KUH PRIME BannerNovember 29, 2022
Moronge Desmond
Desmond Moronge
4th Year PhD Scholar - Augusta University
Mentors: Dr. Jessica Faulkner (Primary) and Dr. Jennifer Sullivan 

Q. Do you have any experiences, interests, or passions that have shaped you as a researcher?

A. I am a trained pharmacist originally from Kenya. Upon completing pharmacy school and during my working experience in the pharmacy setup, I became curious about the many unanswered scientific questions. For example, I became particularly interested on how the chronic use of some antivirals and some antimicrobials would have on the kidney later in the patient’s life. Such intriguing questions got me interested in life as a researcher and with that curiosity, I did apply to different graduate programs here in the US to be able to gain the very much needed skills and techniques to answer different scientific questions. 

Q. What do you hope to achieve with your current research? How did you come to specialize in your field of research?

A. The implications of my current research is to create awareness that people who already have kidney disease and are seeking pregnancy need to be aware of their kidney function. Currently, prior kidney injury is not recognized as a risk factor for obstetric complications, but evidence now shows that there is an increased risk for various pregnancy disordersA kidney injury either prior to a pregnancy or during the pregnancy increases the risk for adverse maternal and fetal outcomes. A recently performed large clinical study of >10,000 deliveries indicated that a history of AKI prior to pregnancy increases the risk of preeclampsia, cesarean delivery, stillbirth and NICU admission. I became specialized in my field of research through my mentors, Drs. Jessica Faulkner and Jennifer Sullivan. Dr. Jessica Faulkner, my primary advisor, has vast experience in vascular physiology and pregnancy related disorders such as preeclampsia while Dr. Sullivan is experienced in sex differences in hypertension and acute kidney injury. Therefore, through their mentorship I get to learn more each passing day regarding acute kidney injury and pregnancy.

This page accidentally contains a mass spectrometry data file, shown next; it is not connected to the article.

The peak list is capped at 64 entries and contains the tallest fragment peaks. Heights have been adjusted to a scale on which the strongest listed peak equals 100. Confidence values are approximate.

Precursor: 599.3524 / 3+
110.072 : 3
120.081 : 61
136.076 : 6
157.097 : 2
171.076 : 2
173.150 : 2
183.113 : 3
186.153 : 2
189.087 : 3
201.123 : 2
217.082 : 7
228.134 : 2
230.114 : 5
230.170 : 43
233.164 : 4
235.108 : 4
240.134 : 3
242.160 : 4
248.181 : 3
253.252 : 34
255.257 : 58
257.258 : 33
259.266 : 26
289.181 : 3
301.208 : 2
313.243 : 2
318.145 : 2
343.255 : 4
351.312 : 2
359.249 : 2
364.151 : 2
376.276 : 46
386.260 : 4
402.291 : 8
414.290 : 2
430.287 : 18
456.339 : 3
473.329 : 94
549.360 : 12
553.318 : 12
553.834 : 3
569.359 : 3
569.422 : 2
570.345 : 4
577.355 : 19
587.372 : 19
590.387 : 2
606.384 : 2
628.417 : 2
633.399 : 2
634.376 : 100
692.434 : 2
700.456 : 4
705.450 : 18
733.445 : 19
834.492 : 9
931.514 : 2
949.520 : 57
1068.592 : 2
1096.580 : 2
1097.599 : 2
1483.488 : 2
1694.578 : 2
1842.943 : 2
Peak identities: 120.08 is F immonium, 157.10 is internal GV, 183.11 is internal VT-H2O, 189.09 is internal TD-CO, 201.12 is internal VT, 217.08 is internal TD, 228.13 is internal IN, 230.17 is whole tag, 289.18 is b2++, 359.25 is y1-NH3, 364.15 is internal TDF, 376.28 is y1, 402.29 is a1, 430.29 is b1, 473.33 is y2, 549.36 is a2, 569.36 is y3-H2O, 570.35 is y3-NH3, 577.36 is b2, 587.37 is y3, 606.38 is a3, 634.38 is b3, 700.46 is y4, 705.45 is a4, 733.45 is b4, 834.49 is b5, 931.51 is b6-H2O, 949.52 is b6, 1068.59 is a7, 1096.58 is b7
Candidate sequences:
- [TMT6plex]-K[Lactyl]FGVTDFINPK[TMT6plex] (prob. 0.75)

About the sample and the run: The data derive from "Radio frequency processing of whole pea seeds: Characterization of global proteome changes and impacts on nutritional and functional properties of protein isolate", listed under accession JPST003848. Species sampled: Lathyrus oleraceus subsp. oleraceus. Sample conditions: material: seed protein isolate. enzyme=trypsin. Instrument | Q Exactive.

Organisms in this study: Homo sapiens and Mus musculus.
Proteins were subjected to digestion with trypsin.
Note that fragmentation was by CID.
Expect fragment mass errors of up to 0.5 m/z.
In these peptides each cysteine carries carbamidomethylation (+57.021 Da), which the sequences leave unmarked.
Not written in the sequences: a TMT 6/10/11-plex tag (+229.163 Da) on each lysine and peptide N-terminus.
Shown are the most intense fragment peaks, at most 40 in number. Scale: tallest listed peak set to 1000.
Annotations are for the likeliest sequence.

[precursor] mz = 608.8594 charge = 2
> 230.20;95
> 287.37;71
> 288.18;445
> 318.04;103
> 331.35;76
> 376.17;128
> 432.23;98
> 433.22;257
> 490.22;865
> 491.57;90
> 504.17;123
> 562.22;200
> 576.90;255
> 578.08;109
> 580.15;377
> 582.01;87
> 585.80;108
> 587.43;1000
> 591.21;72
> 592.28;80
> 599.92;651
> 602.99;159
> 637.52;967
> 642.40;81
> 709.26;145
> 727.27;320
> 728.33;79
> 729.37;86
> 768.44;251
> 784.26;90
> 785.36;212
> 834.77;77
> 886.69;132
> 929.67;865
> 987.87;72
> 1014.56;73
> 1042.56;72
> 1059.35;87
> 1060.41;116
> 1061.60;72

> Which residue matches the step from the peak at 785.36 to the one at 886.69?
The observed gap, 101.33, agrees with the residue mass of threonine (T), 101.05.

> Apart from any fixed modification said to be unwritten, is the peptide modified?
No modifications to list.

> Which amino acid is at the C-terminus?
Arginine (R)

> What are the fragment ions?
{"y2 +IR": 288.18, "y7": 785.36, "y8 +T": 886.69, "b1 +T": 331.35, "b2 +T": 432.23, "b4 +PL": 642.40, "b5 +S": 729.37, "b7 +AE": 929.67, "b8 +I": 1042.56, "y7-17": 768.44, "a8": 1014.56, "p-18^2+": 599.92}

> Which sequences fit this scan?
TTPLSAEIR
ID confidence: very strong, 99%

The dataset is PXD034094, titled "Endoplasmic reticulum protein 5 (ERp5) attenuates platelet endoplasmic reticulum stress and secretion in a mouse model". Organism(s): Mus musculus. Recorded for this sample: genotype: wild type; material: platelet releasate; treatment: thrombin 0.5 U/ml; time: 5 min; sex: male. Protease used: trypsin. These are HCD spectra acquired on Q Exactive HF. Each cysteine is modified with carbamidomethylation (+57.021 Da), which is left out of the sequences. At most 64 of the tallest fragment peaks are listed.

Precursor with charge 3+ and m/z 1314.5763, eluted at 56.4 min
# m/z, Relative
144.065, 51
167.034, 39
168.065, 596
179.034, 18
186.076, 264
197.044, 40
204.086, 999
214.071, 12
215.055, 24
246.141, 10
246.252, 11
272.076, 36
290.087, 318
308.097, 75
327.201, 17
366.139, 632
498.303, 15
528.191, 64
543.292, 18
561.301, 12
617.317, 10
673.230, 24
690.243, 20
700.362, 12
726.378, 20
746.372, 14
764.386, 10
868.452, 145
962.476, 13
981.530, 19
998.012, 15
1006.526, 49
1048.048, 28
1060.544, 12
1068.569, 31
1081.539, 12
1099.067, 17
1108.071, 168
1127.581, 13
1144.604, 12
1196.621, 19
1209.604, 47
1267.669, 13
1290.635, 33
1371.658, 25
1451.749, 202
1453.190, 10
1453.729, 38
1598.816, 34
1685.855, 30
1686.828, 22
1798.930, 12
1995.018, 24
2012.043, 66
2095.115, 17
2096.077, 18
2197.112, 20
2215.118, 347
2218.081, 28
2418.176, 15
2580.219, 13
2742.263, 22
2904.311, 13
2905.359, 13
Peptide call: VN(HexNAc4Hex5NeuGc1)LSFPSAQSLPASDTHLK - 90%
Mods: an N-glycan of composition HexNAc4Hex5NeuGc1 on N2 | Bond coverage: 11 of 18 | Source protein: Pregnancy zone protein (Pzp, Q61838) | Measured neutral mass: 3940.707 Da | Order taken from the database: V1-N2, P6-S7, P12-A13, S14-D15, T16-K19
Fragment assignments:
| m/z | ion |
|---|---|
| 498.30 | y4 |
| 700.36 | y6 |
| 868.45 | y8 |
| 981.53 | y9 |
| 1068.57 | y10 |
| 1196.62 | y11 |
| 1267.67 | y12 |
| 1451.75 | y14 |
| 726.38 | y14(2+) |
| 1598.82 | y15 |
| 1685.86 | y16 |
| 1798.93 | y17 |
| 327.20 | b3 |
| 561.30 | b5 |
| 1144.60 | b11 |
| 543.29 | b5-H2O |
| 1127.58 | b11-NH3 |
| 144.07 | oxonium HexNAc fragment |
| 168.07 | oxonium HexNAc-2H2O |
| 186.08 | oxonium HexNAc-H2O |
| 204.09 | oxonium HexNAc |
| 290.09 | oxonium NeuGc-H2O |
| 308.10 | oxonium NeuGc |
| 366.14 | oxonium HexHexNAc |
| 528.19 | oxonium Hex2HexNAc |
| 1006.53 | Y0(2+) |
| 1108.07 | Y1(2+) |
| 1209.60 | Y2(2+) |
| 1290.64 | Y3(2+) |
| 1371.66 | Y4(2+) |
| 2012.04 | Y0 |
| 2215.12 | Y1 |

Q. What advice would you give to undergraduate students who want to get more experience with research?

A. My advice to undergraduate students who want to get more experience with research is to volunteer in different labs when any chance avails itself for more exposure. Through exposure, one slowly finds research areas that are interesting and exciting. Do not narrow your choices so quickly to avoid being limited. 

Q. What is one thing you wish you could tell your younger self about academia/research/life in general?

A. Try to enjoy each task and remember that success in research takes time. Progress maybe slow, tedious, and frustrating but it will be rewarding at the end. Take advantage of every opportunities for growth whether through collaborations or professional courses. 

Q. What thought/philosophy/principle has helped you during difficult times?

A. Whenever I have difficult times, remember to ask for help and talk to someone. I try to remember that I am not alone in this and the best science is team science. Take as many breaks as you need to keep you going. 

September 27, 2022 

Kylie Heitman 1
Kylie Heitman
NIH F31 NRSA Fellow

5th Year Graduate Student - University of Alabama at Birmingham
Mentor: Dr. Christian Faul 

Q: In your bio under the Christian Faul Lab, I thought it was really interesting that your love of horses has impacted you as a scientist! I would love to hear more about this, including any other experiences, interests, or passions that have shaped you as a researcher.